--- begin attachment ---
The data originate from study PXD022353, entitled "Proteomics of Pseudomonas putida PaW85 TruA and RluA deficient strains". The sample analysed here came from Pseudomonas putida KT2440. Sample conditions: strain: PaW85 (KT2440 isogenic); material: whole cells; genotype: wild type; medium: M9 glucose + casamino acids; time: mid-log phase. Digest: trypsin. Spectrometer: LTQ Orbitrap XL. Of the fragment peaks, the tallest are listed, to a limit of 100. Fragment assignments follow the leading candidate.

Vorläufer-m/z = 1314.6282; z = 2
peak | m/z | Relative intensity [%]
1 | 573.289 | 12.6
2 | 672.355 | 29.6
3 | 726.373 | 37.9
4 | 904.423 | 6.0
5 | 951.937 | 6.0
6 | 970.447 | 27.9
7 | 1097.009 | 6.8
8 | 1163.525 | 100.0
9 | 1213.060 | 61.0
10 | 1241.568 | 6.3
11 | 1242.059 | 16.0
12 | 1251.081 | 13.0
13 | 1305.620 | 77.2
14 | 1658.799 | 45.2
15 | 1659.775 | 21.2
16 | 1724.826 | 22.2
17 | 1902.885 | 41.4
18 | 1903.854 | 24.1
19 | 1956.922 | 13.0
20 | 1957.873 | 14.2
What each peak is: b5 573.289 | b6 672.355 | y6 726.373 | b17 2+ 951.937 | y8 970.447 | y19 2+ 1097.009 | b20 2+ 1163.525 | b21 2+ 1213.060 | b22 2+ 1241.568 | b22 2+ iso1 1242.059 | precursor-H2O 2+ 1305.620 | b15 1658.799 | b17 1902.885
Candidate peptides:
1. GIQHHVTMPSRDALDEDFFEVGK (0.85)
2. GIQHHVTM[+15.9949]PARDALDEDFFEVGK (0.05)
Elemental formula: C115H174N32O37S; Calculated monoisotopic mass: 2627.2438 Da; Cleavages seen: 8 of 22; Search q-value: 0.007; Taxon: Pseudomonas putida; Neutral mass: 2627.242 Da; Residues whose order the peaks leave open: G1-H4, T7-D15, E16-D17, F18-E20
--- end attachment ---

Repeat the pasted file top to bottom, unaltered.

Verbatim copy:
The data originate from study PXD022353, entitled "Proteomics of Pseudomonas putida PaW85 TruA and RluA deficient strains". The sample analysed here came from Pseudomonas putida KT2440. Sample conditions: strain: PaW85 (KT2440 isogenic); material: whole cells; genotype: wild type; medium: M9 glucose + casamino acids; time: mid-log phase. Digest: trypsin. Spectrometer: LTQ Orbitrap XL. Of the fragment peaks, the tallest are listed, to a limit of 100. Fragment assignments follow the leading candidate.

Vorläufer-m/z = 1314.6282; z = 2
peak | m/z | Relative intensity [%]
1 | 573.289 | 12.6
2 | 672.355 | 29.6
3 | 726.373 | 37.9
4 | 904.423 | 6.0
5 | 951.937 | 6.0
6 | 970.447 | 27.9
7 | 1097.009 | 6.8
8 | 1163.525 | 100.0
9 | 1213.060 | 61.0
10 | 1241.568 | 6.3
11 | 1242.059 | 16.0
12 | 1251.081 | 13.0
13 | 1305.620 | 77.2
14 | 1658.799 | 45.2
15 | 1659.775 | 21.2
16 | 1724.826 | 22.2
17 | 1902.885 | 41.4
18 | 1903.854 | 24.1
19 | 1956.922 | 13.0
20 | 1957.873 | 14.2
What each peak is: b5 573.289 | b6 672.355 | y6 726.373 | b17 2+ 951.937 | y8 970.447 | y19 2+ 1097.009 | b20 2+ 1163.525 | b21 2+ 1213.060 | b22 2+ 1241.568 | b22 2+ iso1 1242.059 | precursor-H2O 2+ 1305.620 | b15 1658.799 | b17 1902.885
Candidate peptides:
1. GIQHHVTMPSRDALDEDFFEVGK (0.85)
2. GIQHHVTM[+15.9949]PARDALDEDFFEVGK (0.05)
Elemental formula: C115H174N32O37S; Calculated monoisotopic mass: 2627.2438 Da; Cleavages seen: 8 of 22; Search q-value: 0.007; Taxon: Pseudomonas putida; Neutral mass: 2627.242 Da; Residues whose order the peaks leave open: G1-H4, T7-D15, E16-D17, F18-E20